RIA Novosti: Moscow Needs More ‘Predictability’ in NATO Missile Defense Plans
MOSCOW, October 23 (RIA Novosti) Russia aims to cooperate with Western powers on security issues but needs guarantees that a US missile shield in Eastern Europe would not target its nuclear forces, Russia’s defense minister said Wednesday.
“We have failed to work jointly on this issue. The European missile defense programs are developing, and our [Russia’s] concerns are not being taken into account,” Sergei Shoigu told journalists after a meeting of the NATO-Russia Council in Brussels.
“Before launching missile defense projects, we need to have firm judicial assurances that the US missile defense system will not be used against Russian nuclear deterrence forces,” he said adding that Moscow “does not have enough predictability regarding the US and NATO missile defense plans.”
Shoigu also stressed that “mutually beneficial cooperation” would contribute to the strengthening of each state’s security.
NATO Secretary General Anders Fogh Rasmussen said: “It is no secret that we have not yet found the way to work together [in this area].” But “ministerial discussions are valuable in addressing existing concerns, and we need to continue to engage frankly and directly to overcome our differences.”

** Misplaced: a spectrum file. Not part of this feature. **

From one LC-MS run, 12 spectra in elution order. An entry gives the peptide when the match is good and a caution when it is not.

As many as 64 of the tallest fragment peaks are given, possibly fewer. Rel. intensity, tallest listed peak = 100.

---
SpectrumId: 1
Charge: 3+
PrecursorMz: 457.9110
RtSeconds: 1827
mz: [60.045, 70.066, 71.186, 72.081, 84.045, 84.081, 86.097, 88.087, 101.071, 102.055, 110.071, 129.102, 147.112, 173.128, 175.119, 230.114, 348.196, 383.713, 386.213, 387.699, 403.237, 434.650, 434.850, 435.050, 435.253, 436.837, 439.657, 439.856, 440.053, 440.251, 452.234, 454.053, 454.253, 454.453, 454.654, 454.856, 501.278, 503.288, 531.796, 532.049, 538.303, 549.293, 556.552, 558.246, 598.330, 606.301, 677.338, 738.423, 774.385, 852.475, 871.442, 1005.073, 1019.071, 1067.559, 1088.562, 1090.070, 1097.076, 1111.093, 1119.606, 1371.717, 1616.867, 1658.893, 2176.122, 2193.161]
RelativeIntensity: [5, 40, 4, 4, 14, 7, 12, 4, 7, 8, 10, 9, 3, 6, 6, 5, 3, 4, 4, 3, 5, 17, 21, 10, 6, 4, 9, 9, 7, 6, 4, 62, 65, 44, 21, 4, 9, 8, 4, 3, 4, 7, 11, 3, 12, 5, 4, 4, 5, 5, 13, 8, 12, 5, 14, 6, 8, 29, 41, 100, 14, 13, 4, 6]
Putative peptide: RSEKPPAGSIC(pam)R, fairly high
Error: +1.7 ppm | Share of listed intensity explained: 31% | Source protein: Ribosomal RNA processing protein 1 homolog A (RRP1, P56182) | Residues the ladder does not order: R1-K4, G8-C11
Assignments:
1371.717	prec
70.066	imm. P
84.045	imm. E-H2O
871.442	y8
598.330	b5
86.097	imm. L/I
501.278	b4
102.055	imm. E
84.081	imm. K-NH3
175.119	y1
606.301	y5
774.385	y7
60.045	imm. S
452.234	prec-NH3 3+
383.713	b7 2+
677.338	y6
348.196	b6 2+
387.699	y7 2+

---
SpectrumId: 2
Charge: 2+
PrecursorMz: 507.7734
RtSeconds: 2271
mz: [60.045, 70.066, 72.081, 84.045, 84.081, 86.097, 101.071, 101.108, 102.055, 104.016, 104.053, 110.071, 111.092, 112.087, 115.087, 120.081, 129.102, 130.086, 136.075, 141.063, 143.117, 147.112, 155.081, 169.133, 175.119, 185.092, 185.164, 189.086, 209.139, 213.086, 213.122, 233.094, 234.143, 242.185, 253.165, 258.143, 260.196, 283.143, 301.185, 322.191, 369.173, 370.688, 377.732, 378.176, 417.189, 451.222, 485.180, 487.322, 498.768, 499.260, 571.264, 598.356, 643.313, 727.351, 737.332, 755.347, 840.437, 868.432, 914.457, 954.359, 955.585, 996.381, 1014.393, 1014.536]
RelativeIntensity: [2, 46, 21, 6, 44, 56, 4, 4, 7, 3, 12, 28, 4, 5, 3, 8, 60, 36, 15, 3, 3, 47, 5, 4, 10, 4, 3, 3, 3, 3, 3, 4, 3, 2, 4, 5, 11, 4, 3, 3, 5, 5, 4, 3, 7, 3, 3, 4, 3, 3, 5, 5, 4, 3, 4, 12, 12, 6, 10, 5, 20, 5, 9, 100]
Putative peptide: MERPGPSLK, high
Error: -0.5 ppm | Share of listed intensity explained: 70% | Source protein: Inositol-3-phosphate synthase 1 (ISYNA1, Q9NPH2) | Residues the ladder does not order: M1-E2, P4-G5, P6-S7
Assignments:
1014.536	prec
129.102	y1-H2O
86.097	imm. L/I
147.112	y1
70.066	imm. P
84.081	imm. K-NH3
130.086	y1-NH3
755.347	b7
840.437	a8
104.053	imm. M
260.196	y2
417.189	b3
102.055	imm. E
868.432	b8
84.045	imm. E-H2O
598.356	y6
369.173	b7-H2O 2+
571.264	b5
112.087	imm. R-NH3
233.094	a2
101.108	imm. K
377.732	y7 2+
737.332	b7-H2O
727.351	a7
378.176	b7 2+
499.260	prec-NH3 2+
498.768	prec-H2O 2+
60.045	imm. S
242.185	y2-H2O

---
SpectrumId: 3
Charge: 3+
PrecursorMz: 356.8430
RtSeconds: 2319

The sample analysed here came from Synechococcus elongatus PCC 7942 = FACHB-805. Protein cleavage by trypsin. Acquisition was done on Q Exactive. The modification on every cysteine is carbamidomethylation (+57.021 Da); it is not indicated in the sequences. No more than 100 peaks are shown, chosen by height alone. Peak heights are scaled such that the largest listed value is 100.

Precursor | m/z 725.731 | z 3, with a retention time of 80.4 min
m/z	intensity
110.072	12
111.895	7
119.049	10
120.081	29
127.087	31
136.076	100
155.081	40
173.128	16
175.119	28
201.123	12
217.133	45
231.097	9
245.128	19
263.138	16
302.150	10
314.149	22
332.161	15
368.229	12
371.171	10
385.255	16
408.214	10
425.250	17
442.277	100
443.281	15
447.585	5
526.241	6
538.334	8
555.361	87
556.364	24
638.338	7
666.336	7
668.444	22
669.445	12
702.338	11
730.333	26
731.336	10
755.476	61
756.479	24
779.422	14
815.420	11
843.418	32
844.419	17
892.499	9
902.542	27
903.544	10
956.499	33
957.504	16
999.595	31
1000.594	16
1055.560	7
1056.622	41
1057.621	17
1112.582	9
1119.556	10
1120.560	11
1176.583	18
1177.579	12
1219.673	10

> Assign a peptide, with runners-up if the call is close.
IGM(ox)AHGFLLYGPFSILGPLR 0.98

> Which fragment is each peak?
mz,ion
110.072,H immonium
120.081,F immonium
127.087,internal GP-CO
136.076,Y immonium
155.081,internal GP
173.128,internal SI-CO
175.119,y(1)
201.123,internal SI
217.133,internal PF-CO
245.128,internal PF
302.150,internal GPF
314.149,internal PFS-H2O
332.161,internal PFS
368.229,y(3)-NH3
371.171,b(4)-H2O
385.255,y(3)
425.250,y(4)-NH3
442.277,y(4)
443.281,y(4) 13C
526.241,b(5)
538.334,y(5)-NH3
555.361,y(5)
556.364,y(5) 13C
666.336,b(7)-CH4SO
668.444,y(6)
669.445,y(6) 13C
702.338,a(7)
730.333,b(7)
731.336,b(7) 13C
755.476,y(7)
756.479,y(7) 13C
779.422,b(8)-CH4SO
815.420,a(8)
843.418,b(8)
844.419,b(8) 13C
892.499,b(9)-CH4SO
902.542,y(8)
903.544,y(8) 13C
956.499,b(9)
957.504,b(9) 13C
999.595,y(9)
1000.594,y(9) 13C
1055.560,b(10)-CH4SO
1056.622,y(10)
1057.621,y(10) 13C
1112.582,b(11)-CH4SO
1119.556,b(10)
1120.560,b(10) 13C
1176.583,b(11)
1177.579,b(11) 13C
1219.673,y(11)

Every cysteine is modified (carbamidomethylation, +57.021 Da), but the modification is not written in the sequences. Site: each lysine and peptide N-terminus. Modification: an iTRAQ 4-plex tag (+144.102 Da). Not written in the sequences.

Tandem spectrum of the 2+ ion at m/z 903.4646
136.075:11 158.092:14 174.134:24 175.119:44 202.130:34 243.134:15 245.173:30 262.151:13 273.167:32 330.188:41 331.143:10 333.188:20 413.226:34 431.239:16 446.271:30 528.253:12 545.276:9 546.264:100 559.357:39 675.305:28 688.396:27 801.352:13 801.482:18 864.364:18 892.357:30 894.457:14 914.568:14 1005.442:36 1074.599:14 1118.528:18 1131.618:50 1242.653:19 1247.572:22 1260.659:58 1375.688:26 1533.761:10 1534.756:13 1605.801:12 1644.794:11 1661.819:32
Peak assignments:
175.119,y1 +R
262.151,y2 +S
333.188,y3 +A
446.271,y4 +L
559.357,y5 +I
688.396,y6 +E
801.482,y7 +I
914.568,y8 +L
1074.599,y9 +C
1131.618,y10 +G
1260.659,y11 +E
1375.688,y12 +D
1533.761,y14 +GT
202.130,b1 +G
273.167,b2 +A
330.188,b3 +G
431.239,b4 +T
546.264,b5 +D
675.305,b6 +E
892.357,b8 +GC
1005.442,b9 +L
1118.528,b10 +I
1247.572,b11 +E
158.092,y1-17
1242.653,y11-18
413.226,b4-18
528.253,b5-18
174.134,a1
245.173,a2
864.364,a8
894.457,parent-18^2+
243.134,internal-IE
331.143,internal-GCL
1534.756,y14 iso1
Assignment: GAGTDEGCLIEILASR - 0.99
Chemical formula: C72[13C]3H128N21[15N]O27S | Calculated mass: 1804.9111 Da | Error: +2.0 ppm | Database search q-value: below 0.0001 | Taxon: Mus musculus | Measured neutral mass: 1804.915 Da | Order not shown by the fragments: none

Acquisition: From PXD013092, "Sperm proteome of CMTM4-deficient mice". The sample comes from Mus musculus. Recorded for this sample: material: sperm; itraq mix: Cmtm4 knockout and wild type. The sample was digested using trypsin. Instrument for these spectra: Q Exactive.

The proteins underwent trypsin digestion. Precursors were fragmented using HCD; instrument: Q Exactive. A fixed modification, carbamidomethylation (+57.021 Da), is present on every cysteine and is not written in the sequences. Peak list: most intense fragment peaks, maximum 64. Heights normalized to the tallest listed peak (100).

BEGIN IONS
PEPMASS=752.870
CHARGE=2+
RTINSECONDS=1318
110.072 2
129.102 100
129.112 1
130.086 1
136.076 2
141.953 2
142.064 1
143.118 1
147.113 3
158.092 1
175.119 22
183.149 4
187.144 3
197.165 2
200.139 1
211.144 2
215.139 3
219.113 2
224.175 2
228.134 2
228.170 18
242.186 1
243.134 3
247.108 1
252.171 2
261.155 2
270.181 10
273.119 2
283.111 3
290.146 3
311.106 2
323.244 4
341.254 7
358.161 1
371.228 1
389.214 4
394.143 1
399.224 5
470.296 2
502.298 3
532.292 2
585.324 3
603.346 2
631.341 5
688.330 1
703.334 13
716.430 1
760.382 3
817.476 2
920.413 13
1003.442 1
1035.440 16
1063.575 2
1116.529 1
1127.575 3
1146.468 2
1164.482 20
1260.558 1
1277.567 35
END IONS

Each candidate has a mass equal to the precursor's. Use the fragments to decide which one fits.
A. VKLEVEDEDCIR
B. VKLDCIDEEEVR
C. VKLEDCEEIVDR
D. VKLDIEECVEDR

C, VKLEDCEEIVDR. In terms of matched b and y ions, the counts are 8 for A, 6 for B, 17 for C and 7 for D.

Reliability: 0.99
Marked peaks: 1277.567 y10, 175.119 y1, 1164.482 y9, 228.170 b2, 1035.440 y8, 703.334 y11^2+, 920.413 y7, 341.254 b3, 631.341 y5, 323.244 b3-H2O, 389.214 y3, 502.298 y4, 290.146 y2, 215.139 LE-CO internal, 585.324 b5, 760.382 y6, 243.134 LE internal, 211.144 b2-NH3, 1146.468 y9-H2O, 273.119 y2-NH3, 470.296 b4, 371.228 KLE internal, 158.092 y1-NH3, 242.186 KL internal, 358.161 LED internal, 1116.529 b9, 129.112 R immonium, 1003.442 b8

The US missile defense system in Europe, which NATO and the US say is aimed at countering threats from North Korea and Iran, has been a particular source of friction in US-Russian relations for a number of years.
Russia and NATO formally agreed to cooperate over the European missile defense system at the 2010 NATO summit in Lisbon, but talks foundered, in part over Russian demands for legal guarantees that the system would not target its strategic nuclear deterrent.
In mid-March, the US announced that it was modifying its planned missile defense deployment to Poland, dropping plans to station SM-3 IIB interceptors in the country by 2022.
Russian officials responded by saying this did nothing to allay their concerns over US missile defense in Eastern Europe, and reiterated their demand for legally binding agreements guaranteeing that Russia’s strategic nuclear forces would not be targeted.